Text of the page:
Imagine you’re the loan officer at a bank.  A nice gentleman named Sam Smith – a family man - comes in looking for a loan.  He sits down across from you, smiles, and together the two of you begin filling out the loan documents.  This is his profile:
·        He makes $100,000 a year

·        Last year he spent $120,000 (seems to spend a bit more than he makes)

·        He has credit card debt of $408,000 (no, that’s not a misprint!)

·        There’s good news and bad news about his mortgage.  The good news is that he has unusually good terms – it’s a 75-year note.  The bad news is that he owes $1,716,000 (rather a lot)

·        More good news – he has a very low interest rate (2.4%) on his credit card debt.  Of course, he has a lot of it – $408K – and so even at that low interest rate he ended up paying $9,600 last year in credit card interest alone (nearly 10% of his income).

What do you think?  Would you loan this man money?
If you haven’t guessed, Mr. Smith is actually our favorite uncle… Uncle Sam.  The numbers above are a rough approximation of what our national fiscal picture looks like when scaled down to family size.  The data is from the 2008 Financial Report of the United States Government ( ).  

The thumbnail:
Receipts (mostly tax revenues) = $2.5 T (Sam’s salary)
Outlays = $3.0 T (Sam’s expenditures last year)
Current Debt = $10.2 T (Sam’s credit card debt)
Future Obligations Currently Committed = $42.9 T (Sam’s mortgage)
To scale down the numbers to something people can get their heads around, I dropped six zeroes from each, then multiplied by four.
This is only an approximation, of course.  Sam nominally has the ability to change his long term committed obligations (mostly Social Security and Medicare).  But political exigencies will actually circumscribe much of that ability.  And since those programs are actually legal Ponzi schemes with a swiftly deteriorating receipt/outlay profile, they’re actually a much greater challenge than the “mortgage” I’ve represented it as.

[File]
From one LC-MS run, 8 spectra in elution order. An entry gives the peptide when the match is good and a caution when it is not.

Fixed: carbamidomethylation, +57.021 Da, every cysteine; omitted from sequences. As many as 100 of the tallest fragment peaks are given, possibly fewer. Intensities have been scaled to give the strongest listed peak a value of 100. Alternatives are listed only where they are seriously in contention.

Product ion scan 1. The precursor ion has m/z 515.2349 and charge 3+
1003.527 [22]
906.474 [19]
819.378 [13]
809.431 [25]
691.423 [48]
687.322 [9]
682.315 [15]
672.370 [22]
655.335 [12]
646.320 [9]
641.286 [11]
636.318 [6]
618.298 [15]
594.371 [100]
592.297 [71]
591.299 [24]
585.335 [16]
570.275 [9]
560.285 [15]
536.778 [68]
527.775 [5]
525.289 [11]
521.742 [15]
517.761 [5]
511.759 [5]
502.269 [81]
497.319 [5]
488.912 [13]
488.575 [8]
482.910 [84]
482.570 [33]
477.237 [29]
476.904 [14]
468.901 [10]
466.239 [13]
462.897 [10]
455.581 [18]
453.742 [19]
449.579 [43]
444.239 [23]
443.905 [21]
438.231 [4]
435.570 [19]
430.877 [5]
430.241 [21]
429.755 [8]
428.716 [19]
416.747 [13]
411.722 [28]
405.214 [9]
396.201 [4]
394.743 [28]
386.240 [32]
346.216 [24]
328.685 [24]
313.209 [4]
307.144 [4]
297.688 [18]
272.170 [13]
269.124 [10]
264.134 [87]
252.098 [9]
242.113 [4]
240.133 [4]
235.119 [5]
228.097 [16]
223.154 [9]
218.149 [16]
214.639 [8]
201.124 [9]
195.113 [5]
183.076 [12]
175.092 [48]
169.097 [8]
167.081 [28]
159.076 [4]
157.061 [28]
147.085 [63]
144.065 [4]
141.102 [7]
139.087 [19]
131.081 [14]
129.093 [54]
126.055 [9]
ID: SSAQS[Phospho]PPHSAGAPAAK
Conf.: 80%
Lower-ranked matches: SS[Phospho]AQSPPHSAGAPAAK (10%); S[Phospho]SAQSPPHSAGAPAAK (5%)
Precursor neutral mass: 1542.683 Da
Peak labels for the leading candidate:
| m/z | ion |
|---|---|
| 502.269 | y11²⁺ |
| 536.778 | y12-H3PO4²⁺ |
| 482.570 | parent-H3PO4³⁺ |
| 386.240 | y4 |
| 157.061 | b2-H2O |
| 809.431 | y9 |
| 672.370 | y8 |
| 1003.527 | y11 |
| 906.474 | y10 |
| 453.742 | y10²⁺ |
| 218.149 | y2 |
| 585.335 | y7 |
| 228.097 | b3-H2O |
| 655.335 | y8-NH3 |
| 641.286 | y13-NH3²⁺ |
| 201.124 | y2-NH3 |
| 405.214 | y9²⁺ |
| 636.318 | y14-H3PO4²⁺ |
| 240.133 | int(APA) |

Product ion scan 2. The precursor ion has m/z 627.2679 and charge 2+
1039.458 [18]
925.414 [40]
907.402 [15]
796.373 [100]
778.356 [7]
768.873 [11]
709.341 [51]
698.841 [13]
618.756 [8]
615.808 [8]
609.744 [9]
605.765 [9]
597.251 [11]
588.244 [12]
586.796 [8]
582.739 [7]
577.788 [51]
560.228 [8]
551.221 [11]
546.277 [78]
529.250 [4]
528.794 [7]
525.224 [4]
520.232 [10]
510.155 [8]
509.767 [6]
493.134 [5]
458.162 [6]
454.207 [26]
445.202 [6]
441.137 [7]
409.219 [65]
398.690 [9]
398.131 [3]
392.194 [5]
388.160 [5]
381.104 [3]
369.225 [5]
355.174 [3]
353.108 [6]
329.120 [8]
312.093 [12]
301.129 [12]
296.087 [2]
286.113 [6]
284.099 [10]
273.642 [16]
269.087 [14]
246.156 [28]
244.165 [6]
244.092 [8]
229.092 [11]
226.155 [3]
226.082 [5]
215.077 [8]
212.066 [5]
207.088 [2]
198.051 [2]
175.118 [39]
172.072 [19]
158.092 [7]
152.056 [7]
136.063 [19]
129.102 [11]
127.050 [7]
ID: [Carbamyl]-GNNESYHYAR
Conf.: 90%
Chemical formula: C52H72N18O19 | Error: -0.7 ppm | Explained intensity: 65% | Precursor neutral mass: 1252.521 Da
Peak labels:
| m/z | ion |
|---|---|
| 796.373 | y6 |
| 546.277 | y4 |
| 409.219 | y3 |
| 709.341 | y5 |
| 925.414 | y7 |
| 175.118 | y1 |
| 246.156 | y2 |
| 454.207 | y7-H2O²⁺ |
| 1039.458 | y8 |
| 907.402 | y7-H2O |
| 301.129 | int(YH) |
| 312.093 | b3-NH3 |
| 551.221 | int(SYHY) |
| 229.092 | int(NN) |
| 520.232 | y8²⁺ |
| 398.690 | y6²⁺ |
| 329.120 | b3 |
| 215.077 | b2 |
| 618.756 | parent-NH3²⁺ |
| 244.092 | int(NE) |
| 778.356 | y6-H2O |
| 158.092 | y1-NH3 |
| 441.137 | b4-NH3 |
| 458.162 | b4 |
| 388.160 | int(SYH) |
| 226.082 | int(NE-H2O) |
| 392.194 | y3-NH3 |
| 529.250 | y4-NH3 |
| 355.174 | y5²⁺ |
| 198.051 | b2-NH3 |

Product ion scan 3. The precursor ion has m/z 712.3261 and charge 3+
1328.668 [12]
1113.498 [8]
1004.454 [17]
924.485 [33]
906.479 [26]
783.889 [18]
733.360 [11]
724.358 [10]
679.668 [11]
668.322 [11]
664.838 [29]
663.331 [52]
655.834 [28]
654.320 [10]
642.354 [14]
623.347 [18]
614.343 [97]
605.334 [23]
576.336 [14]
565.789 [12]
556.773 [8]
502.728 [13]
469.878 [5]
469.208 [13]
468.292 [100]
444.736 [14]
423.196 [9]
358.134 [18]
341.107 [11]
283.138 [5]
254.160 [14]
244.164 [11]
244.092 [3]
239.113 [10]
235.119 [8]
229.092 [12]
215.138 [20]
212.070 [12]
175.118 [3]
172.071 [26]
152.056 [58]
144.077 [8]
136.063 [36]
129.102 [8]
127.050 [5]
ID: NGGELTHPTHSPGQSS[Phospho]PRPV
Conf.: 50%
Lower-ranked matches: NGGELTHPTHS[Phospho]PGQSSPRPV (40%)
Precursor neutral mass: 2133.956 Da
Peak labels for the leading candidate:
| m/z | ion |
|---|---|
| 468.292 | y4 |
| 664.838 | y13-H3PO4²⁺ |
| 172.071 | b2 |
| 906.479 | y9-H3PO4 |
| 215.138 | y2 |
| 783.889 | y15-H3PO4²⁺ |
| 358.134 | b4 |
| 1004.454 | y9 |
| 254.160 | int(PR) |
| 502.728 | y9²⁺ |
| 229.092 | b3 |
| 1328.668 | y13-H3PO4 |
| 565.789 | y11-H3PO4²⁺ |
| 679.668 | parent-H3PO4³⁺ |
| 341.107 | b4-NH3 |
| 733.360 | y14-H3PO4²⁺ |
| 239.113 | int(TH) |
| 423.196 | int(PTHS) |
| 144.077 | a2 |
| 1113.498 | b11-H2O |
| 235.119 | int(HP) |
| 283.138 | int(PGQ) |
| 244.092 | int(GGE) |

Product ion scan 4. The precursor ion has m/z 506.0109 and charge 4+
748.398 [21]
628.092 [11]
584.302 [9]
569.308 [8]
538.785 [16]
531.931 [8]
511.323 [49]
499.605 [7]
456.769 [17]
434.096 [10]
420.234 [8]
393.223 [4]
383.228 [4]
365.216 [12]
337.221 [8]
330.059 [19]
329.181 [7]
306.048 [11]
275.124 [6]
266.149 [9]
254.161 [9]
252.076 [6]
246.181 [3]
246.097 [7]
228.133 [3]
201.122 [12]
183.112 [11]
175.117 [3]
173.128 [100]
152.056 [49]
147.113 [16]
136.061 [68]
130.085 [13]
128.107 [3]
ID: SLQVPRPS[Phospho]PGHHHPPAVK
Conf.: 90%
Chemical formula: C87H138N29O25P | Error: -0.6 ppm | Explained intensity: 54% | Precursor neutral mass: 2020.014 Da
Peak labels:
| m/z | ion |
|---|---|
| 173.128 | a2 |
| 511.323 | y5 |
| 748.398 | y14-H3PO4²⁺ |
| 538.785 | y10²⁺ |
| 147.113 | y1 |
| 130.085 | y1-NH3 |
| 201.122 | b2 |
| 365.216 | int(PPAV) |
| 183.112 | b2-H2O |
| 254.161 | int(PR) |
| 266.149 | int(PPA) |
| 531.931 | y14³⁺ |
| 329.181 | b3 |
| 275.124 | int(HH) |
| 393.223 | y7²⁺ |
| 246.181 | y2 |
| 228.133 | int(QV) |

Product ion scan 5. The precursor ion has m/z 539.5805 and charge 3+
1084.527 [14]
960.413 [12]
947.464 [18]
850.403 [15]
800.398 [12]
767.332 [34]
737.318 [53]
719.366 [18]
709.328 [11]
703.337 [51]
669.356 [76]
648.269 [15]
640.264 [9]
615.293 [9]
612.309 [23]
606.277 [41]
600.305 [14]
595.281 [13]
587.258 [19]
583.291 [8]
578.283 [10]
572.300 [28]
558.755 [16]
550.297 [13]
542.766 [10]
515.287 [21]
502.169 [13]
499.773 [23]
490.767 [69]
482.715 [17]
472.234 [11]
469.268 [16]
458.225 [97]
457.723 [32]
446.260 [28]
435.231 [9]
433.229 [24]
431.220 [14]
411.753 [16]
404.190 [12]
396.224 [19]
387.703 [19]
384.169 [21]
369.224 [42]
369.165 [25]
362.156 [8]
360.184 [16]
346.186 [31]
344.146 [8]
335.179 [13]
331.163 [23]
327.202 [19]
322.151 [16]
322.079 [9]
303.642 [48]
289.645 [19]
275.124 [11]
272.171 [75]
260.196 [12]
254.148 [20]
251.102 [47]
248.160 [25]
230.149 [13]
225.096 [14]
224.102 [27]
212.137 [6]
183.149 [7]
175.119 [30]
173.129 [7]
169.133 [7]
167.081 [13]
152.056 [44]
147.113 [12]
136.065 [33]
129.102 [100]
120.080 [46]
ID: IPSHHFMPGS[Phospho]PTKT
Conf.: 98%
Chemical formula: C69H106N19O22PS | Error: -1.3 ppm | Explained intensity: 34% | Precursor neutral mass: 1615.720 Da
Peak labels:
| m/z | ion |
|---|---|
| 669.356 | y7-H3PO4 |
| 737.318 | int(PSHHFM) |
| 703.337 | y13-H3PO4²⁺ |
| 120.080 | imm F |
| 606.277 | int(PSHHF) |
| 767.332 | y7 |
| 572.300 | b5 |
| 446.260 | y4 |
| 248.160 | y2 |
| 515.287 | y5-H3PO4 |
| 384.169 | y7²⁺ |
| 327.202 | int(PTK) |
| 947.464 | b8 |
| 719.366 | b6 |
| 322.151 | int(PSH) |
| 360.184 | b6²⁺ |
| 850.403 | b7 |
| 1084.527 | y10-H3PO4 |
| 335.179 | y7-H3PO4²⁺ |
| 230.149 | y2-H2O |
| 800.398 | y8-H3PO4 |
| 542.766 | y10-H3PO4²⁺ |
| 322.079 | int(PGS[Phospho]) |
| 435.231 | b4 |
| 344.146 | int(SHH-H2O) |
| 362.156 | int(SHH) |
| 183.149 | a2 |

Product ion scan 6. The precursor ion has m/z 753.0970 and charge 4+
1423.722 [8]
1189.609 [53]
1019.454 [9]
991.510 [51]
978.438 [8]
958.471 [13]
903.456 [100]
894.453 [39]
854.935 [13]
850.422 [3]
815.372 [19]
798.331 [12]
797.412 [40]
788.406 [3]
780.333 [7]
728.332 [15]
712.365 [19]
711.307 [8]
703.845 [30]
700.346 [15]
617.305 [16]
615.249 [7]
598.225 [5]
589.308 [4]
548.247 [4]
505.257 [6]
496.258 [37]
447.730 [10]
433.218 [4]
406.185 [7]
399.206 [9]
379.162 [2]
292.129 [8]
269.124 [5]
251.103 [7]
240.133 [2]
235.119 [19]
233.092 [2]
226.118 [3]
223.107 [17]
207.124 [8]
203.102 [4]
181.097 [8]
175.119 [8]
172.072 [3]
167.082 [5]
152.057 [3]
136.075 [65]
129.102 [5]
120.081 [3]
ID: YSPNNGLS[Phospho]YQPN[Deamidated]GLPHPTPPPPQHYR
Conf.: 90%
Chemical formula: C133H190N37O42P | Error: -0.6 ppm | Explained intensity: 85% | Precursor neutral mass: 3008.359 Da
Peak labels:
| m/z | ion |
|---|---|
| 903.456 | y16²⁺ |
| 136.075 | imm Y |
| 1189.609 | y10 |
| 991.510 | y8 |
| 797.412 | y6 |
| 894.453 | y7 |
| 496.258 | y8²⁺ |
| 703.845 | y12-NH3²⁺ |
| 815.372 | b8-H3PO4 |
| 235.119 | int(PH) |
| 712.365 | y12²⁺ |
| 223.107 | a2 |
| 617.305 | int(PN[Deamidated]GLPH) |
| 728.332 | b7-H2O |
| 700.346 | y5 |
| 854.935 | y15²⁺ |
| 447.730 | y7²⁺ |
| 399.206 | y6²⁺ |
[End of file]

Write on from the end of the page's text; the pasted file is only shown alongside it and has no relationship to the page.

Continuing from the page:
Sam can also vote himself a pay raise – raise taxes.  But that will have other quick ramifications, including driving parts of the economy underground.  Realistically, tax rates can’t exceed 18-19% of GDP before those follow-on effects start to take hold.

And that wonderful low interest rate on his existing debt – that will inevitably rise as his bankers come to realize Sam is not the terrific loan risk they’ve always considered him to be.  When that happens it will pose immediate challenges to servicing the growing interest payments on that debt, much less paying down the debt itself.

Of course, this is all before we include the new “stimulus package” or President Obama’s suggestion that we will likely have trillion-dollar-plus deficits for years to come.  We are adding to Sam’s debt load at a breathtaking pace.

This is the elephant in the room, ladies and gentlemen.  This – not the prospect of a severe recession, not a 30’s-style depression, not the systemic collapse of the banking industry, not the bankruptcy of America’s auto industry... not, in fact, any of the stuff that currently gets all of the air time today – is the shoe you should fear.